FCC Chairman: Action on Pirate Radio Was Not Related to Alex Jones’ Show

Ajit Pai
J. Scott Applewhite/AP/Shutterstock

WASHINGTON — FCC chairman Ajit Pai said efforts to enforce a fine against a pirate radio station in Austin, Texas, were not related to Alex Jones’ show, which the outlet aired.

In fact, the enforcement action dates back to 2014, when the FCC imposed a $15,000 fine against Walter Olenick and M. Rae Nadler-Olenick for operating an unlicensed FM station in Austin, which went by the name of Liberty Radio. They did not deny operating the station from an antenna attached to their apartment building, but according to the FCC, they insisted they were not subject to the commission’s rules and regulations.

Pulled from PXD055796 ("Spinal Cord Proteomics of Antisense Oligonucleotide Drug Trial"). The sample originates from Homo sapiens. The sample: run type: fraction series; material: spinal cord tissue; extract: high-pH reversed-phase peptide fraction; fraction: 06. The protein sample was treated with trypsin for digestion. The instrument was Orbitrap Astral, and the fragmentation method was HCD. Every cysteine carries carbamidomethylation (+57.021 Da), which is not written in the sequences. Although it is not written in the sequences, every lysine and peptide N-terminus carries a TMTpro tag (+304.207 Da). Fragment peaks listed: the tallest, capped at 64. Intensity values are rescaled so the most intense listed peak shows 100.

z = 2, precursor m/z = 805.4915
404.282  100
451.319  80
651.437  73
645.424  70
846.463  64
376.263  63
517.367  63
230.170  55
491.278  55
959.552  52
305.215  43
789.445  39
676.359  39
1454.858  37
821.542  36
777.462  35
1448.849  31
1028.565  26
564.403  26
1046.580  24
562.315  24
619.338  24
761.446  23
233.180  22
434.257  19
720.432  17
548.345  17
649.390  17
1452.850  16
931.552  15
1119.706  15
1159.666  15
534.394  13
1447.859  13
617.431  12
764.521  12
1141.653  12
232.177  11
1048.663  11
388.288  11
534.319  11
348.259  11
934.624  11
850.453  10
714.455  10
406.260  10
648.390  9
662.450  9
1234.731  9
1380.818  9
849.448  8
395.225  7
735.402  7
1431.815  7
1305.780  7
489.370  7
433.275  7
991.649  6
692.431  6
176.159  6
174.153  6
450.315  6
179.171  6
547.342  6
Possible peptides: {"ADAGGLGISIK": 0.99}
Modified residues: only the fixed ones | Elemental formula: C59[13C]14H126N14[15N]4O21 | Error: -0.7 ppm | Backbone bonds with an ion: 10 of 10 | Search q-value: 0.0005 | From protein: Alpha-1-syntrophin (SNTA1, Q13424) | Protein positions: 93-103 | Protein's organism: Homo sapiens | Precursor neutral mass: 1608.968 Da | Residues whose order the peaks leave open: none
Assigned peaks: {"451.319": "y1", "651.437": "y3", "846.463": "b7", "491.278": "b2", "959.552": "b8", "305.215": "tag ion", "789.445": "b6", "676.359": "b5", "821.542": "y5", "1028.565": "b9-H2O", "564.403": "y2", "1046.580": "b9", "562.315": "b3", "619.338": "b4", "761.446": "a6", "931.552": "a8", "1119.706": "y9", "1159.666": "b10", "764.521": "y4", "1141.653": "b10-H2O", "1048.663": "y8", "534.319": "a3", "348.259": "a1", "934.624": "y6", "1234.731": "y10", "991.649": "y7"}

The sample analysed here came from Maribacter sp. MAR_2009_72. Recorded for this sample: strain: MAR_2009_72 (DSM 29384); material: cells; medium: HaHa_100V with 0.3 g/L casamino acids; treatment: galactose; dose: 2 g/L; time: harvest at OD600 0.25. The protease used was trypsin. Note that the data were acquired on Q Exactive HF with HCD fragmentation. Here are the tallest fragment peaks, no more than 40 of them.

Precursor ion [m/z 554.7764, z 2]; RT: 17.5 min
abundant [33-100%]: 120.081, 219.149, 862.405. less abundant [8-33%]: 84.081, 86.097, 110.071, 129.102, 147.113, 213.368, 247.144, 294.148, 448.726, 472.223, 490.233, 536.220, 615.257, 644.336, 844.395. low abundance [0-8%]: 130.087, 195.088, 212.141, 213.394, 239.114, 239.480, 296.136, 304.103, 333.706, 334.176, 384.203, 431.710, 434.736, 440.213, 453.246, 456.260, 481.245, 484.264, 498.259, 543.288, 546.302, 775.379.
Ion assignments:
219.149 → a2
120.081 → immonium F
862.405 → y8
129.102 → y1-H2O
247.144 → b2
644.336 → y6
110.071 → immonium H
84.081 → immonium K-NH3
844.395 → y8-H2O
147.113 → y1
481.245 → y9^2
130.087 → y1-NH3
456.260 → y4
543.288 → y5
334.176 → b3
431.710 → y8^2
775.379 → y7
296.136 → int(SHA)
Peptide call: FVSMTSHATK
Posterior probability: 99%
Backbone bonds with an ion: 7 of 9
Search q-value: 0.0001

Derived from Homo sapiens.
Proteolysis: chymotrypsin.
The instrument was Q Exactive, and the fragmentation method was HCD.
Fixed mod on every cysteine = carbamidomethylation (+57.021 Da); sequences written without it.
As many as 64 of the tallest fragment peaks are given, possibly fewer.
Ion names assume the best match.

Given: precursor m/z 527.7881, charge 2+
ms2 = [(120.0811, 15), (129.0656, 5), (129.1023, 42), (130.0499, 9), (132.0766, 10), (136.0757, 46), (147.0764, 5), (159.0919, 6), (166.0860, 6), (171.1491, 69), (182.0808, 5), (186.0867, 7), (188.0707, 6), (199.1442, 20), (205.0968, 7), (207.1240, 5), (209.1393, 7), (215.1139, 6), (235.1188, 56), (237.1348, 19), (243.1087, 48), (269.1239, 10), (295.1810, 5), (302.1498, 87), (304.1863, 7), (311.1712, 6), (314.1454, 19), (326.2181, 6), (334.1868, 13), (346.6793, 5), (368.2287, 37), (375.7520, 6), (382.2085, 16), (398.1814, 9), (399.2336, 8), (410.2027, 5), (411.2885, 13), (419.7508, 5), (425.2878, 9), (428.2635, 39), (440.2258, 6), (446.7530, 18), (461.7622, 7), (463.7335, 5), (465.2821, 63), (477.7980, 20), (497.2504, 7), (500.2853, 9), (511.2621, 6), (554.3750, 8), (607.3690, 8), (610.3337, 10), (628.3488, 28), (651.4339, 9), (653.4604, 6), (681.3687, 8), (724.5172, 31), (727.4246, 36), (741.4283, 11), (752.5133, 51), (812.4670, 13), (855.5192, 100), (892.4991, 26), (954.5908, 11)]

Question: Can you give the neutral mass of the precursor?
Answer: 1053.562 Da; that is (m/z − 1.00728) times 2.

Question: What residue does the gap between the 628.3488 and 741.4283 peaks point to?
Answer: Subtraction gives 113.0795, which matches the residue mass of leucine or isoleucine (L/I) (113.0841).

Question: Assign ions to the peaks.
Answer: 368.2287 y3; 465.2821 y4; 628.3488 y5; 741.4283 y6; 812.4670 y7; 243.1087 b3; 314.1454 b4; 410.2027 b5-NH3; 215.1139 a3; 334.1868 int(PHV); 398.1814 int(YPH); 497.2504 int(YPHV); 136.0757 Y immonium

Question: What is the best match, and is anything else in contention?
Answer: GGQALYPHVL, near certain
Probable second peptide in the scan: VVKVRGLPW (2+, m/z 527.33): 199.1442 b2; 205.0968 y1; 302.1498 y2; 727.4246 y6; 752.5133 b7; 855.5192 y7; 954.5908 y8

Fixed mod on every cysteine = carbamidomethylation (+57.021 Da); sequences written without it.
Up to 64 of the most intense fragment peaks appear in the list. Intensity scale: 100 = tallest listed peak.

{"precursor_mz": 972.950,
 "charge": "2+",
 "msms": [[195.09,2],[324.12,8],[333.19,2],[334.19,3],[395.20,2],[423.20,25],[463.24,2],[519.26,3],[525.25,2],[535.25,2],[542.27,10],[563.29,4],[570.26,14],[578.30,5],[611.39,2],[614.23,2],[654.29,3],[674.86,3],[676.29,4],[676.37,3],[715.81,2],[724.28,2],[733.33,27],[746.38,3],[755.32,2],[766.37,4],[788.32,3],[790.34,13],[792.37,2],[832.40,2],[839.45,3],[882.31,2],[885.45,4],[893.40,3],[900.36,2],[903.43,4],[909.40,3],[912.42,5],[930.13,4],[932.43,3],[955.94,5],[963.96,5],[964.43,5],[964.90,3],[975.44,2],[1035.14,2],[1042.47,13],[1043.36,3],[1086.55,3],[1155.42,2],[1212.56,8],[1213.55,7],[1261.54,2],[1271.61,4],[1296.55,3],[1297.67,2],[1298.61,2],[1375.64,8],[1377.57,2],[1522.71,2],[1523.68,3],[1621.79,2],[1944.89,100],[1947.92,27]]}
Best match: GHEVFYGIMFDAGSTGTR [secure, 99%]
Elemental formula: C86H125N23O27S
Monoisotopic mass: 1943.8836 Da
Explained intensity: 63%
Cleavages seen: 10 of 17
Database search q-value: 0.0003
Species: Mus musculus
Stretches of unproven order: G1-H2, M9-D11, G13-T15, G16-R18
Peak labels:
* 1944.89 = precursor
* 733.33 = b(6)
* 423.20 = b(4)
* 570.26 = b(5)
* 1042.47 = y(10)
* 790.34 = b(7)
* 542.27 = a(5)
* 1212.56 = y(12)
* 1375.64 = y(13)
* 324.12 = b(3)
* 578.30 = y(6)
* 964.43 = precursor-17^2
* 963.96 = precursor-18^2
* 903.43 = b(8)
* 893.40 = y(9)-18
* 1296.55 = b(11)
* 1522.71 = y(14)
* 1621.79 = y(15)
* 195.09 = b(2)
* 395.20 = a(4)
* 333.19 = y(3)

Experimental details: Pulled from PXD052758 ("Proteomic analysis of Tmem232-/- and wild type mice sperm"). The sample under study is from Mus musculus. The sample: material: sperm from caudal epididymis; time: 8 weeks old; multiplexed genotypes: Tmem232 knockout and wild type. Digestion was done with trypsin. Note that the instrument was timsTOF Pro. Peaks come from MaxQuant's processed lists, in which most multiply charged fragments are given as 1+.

The latest action was a lawsuit that the federal government filed to collect the $15,000.

“Normally, our pirate radio enforcement efforts don’t make national news, but this one has because the pirate radio station in question was airing Alex Jones’ show,” Pai said at a Senate Commerce Committee hearing on Thursday. “Some have criticized the FCC for removing Mr. Jones from the airwaves in Austin — allegedly for the content of his program — and others have praised us for allegedly taking that same action. It is important to make clear that our pirate radio enforcement efforts — including this one — have nothing to do with the content pirate radio stations air.”

He added, “We act against pirate radio stations because they are violating the law by broadcasting on the FM airwaves without a license. Indeed, in this case, the operators of the FM station received a warning from the FCC that they were broadcasting without a license, yet refused to come into compliance with the law.”

Liberty Radio stopped over-the-air broadcasts in December, according to its website, although the station is still available via streaming.